Taking student rocketry to new heights
With their hybrid rocket, student project PICCARD reaches an altitude of over 6 kilometers and sets a new world record. For the construction of their winning rocket, the team relied on various 3D printing technologies such as Selective Laser Sintering.
A maiden launch to remember
Building a rocket in under a year
An advanced coupling mechanism
As a structural engineer Samuel was responsible for developing a new coupling mechanism, which is required to combine the rocket’s various segments. Once the rocket is set up and its tank is filled, the filling nozzle is retracted just before launch. «Because we didn’t want there to be a hole in the side of the rocket, I developed a hatch that closes automatically when the filling nozzle is removed», Samuel explains. This hatch is one of the elements that the students realized with the help of 3D printing technologies.
A laser sintered hatch hinge
To quickly develop and test their designs, team PICCARD relied on FDM prototypes. For more demanding structural parts, such as the hatch hinge, Selective Laser Sintering (SLS) was the better solution. «SLS can be used very well in aerospace, because it allows for very light components and for several functions to be integrated into one part», Samuel points out. Sintratec subsequently produced and sponsored the required PA12 nylon parts. According to Samuel, «the material properties of the Sintratec parts are (almost) isotropic and have a better temperature resistance than our FDM printers» – a key benefit when it comes to the extreme conditions in which these parts have to perform.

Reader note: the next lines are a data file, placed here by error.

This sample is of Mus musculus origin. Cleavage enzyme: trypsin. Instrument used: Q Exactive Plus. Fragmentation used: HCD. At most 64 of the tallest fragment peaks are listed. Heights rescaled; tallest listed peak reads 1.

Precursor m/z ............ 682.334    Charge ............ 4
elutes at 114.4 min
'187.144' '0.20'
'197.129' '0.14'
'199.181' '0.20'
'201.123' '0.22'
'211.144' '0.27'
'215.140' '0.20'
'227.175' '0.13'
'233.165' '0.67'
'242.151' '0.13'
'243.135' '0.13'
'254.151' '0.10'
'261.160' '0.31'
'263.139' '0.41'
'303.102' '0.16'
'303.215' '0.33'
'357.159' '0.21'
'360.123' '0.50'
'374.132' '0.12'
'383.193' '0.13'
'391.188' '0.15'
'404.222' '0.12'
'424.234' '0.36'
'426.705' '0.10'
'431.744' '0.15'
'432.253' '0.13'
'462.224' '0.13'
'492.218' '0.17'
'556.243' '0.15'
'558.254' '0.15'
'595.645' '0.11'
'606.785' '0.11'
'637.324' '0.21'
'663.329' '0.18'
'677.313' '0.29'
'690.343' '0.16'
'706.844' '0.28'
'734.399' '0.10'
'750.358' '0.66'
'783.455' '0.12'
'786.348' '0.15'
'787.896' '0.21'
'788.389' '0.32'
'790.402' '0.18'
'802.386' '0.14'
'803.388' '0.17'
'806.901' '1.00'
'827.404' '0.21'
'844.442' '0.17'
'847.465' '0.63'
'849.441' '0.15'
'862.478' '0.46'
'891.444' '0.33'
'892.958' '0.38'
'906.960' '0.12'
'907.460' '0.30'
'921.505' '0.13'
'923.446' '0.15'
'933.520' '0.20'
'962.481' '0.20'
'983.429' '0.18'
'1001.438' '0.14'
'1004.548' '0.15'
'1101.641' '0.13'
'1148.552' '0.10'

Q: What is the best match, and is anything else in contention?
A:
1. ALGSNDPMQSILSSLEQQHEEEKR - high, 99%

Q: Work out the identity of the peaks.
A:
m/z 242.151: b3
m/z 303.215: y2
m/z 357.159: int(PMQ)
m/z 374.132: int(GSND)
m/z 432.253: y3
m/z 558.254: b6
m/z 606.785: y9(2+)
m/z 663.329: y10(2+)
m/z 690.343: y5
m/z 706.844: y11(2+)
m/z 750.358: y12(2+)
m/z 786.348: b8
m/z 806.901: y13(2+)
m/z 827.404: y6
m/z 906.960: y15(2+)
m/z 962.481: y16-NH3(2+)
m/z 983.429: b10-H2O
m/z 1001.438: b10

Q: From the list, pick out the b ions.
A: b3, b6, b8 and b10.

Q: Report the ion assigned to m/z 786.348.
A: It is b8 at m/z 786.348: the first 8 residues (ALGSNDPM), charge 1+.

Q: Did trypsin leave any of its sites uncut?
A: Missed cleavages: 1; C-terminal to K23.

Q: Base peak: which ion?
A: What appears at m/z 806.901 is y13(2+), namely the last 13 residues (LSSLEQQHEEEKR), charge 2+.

Once the parts were combined with the hatch, the mechanism worked as planned and provided a smooth rocket fairing during lift-off. «This made sure that our rocket didn’t melt away in the sun and therefore contributed to the successful launch we had in October», Samuel summarizes.
Once assembled, the 3D printed hinge mechanism and the hatch were fixed onto the rocket’s hull and thoroughly tested. Image source: ARIS.
“SLS is well suited for aerospace, because it allows for very light components and for several functions to be integrated into one part.”